They are bringing up the Prophet Micah. And they are actually quoting Micah 3:12 there in verse 18. I learned this week that this is the only place in the Old Testament where one prophetic book quotes another prophetic book and names the source of the quote. That’s pretty cool. The entire Bible is hypertexted together. Their point is that a hundred years ago the prophet Micah said something very similar to the prophet Jeremiah (now that we think about it), and King Hezekiah didn’t put Micah to death. 

So maybe we shouldn’t put Jeremiah to death? Ya think?

Jeremiah walks away from this one.

Sadly, the people didn’t repent like they did in days of Micah and Hezekiah. Or the LORD would have relented and brought blessing! But at least they didn’t kill Jeremiah this time. They pulled up short of that. Jeremiah walked home that day from the temple courts, alive to preach the dangerous truth again the next day.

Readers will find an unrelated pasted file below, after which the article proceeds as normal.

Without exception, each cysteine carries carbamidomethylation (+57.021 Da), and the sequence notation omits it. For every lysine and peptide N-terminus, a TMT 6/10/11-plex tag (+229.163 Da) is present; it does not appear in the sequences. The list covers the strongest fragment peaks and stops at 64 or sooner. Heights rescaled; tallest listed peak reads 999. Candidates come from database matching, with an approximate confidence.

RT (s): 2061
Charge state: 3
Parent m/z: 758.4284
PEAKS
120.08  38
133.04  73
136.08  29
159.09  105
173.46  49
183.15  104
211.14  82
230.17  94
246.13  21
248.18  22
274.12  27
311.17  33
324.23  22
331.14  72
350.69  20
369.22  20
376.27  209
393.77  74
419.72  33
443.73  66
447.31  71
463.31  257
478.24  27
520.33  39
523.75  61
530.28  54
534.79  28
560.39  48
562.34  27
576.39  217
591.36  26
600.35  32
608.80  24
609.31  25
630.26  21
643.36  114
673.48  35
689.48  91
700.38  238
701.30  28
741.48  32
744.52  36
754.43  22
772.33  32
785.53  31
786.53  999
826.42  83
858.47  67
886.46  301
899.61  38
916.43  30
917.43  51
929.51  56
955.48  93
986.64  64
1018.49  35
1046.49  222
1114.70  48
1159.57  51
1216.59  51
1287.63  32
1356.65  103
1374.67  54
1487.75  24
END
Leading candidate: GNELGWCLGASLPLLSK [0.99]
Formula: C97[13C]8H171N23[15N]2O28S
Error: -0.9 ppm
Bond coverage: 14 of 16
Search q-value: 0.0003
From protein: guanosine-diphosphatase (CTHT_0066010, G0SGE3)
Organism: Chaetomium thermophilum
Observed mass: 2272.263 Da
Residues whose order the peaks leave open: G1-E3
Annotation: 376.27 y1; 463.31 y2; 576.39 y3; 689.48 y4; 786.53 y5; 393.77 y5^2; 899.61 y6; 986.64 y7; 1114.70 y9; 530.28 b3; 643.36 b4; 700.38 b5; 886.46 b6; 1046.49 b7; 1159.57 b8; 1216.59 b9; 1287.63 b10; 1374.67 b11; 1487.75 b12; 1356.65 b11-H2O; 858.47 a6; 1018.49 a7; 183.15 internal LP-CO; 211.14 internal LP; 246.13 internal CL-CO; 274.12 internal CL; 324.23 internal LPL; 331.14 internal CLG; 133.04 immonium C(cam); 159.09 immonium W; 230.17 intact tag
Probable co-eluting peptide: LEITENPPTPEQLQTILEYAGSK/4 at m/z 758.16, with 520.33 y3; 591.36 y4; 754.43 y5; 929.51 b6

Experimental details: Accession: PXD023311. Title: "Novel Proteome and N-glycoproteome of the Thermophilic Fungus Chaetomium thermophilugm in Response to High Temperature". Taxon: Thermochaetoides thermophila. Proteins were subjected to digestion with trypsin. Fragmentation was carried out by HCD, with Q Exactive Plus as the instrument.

And you might be tempted to think that it was never a close call. They weren’t really going to do that. They weren’t really going to kill the prophet, right? But Jeremiah includes verses 20 through 24 to show us that it very well could have gone down a different way.

It did for the prophet Uriah.

Do you know this story? Do you know this guy? The Prophet Uriah? This is the only place where he shows up in the whole Bible. Look at verse 20.